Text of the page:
Then who owned the coffee? If the farmer could not tell the buyer how much his or her coffee was worth then the coffee belonged to the buyer, I always wondered.
The other issue I realised was that the farmers were selling their coffee at the farm gate while others sold it when it was still on the trees.
Through the National Union of Coffee Agribusinesses and Farm Enterprises (Nucafe), together with the people I work with, we started organising the farmers on how to own their coffee.
We organised them in associations and later on getting them to the primary processing units.
I remember the first time that we did this their income doubled and they were amazed with the results. We then took them into further value addition of grading the coffee in order for them to earn more money according to the size of the beans for export.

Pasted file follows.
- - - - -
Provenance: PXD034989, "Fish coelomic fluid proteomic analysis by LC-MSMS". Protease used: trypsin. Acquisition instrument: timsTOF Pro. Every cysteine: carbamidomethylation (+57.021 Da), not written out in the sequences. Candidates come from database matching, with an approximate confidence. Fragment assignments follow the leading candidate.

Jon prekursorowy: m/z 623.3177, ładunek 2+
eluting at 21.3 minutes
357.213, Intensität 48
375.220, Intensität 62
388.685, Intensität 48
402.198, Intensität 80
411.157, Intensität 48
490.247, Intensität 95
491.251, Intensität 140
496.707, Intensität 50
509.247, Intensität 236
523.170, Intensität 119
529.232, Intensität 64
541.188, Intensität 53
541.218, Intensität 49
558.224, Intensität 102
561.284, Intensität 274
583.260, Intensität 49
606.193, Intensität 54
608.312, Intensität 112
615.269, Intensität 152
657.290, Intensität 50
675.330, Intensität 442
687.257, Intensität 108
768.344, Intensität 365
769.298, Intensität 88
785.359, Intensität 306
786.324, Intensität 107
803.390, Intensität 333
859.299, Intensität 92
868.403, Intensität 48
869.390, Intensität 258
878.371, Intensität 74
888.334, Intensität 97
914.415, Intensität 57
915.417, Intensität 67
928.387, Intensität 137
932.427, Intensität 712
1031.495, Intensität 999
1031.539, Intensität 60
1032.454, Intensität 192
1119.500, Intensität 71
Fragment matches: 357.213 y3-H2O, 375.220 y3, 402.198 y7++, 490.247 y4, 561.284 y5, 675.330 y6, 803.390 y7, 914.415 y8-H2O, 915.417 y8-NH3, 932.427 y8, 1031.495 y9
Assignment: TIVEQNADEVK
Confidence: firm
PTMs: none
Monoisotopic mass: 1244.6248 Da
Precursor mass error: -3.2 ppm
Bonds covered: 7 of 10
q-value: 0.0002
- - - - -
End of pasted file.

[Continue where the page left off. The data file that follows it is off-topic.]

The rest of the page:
When this was done, the farmers income increased by 30 per cent.
I studied the entire coffee value chain all through right from the nursery up to the stage when it is a cup of coffee. I looked at how much value added the farmer is able to get along the chain.
I was the first person to study the entire coffee value chain and to show the farmers how much they earn per each stage along the value chain.
The moment the farmer is unhappy, it will eventually affect the quality and productivity and the farmers will lose so will the country through fewer exports.
After attaining a Master’s degree in Social Entrepreneurship in Italy, coupled with my experience during internship in Kenya and Uganda, I was inspired to start my own coffee farm.
I put up some savings and bought land in Bunjakko Island, Namayumba and Bulooba.